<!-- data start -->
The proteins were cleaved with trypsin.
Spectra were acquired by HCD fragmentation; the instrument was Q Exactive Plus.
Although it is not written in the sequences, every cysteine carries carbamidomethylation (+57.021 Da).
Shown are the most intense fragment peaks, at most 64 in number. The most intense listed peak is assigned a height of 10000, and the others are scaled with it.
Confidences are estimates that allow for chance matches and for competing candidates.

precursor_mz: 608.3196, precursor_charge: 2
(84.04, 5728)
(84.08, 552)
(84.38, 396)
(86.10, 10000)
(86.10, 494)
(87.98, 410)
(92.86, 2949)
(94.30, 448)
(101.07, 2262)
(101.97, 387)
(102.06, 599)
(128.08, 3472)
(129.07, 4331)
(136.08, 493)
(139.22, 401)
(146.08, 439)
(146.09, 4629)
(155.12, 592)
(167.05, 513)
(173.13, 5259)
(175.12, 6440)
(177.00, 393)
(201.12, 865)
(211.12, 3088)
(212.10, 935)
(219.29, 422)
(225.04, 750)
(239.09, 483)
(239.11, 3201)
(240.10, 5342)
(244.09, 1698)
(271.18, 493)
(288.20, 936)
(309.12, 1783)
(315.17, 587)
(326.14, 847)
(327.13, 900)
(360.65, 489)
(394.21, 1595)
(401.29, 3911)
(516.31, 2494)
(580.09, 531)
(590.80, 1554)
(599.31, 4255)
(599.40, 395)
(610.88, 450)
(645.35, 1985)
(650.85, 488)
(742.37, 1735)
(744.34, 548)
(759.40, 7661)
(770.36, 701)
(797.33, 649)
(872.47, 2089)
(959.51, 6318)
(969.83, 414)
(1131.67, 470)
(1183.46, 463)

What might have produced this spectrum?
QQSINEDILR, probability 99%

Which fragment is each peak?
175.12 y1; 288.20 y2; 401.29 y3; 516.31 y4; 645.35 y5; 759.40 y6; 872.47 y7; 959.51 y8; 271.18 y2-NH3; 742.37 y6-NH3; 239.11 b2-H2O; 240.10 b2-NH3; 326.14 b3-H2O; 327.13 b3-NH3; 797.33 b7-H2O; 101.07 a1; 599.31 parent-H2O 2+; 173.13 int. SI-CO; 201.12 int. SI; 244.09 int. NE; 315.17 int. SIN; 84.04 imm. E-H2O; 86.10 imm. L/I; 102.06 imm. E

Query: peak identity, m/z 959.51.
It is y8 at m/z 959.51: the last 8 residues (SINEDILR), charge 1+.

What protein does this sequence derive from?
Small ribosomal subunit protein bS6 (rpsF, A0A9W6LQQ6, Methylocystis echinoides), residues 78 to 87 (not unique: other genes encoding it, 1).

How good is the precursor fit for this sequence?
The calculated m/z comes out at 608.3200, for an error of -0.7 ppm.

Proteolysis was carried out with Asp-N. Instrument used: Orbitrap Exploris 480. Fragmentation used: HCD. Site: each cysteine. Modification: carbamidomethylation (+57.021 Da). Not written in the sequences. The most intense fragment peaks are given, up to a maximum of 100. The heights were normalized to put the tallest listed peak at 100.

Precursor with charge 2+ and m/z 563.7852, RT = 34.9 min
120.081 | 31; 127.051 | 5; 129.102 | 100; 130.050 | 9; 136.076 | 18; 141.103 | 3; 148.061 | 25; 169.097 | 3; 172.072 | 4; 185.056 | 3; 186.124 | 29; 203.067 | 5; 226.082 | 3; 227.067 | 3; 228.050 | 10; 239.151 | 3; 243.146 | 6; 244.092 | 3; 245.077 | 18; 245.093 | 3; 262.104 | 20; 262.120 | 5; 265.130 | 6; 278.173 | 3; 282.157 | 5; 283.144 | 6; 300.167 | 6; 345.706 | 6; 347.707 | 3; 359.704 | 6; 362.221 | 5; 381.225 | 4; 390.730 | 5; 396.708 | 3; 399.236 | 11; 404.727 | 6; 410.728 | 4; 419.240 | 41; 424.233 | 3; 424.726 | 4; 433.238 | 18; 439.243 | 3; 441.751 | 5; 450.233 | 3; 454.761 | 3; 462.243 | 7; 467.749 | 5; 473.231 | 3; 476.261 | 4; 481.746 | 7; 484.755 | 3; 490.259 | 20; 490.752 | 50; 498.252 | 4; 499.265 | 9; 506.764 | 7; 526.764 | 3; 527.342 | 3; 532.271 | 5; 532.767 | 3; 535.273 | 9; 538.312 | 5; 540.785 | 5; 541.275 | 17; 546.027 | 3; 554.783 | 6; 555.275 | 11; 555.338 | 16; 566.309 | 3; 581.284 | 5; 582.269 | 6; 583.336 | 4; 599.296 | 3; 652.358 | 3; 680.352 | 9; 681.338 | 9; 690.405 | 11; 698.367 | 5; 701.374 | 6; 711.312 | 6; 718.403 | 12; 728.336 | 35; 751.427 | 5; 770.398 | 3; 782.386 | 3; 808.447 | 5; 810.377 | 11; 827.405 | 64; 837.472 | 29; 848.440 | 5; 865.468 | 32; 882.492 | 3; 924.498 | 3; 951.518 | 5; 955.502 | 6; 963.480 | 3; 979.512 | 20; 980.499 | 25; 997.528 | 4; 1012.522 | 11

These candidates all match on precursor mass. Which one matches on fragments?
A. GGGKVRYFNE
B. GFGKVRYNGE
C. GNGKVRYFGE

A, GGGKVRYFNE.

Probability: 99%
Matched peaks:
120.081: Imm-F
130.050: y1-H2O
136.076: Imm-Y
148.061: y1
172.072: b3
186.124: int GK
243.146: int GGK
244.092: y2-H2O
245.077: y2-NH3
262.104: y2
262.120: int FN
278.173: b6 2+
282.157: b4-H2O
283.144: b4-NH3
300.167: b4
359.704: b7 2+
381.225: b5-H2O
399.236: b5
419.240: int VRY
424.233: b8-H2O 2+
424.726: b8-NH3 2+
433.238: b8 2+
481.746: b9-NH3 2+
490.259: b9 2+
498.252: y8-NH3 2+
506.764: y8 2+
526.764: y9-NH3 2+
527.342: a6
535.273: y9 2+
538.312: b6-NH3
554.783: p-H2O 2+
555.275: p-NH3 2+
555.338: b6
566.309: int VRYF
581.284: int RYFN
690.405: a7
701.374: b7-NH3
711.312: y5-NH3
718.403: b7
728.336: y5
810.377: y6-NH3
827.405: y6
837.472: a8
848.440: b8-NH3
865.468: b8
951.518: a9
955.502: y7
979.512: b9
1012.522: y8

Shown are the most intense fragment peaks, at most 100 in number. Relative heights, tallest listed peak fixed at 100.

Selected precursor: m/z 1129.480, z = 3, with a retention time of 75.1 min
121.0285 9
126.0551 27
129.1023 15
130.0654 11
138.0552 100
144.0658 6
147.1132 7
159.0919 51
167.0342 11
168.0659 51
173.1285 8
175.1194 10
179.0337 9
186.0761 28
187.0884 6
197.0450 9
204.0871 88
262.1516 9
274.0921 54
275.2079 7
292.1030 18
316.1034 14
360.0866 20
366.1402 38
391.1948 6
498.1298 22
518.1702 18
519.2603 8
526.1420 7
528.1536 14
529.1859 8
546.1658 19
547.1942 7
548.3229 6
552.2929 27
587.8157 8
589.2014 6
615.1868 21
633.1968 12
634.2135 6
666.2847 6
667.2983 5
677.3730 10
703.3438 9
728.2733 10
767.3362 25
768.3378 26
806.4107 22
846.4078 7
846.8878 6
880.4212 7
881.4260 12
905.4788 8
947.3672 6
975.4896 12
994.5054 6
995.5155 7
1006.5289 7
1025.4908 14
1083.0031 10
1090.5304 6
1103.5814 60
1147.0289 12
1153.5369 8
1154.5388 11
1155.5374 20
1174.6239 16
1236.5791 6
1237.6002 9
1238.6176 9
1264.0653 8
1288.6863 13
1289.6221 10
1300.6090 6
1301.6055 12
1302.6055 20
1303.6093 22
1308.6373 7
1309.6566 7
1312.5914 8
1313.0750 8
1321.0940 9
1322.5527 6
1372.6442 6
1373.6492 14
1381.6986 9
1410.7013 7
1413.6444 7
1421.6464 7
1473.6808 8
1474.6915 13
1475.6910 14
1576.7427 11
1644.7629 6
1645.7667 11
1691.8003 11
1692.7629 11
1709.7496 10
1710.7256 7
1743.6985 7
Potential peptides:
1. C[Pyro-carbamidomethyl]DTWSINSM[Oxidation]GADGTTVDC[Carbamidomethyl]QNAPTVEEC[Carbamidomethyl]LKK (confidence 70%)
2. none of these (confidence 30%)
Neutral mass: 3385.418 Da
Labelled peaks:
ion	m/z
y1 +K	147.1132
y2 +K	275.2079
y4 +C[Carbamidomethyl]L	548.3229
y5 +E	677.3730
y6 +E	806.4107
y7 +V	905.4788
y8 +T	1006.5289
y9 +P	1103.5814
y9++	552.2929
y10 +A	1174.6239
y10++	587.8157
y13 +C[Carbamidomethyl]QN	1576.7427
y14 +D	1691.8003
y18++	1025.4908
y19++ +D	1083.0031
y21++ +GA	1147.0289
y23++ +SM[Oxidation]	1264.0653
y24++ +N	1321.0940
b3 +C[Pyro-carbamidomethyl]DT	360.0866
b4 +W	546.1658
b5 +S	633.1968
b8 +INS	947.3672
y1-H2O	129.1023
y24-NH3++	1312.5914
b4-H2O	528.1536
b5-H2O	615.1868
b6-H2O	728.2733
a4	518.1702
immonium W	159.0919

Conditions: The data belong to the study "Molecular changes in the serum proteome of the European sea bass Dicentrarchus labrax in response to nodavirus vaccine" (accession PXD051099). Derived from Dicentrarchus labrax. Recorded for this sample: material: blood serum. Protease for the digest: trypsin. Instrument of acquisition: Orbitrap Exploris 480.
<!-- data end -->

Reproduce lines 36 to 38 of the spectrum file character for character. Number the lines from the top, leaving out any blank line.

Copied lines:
(240.10, 5342)
(244.09, 1698)
(271.18, 493)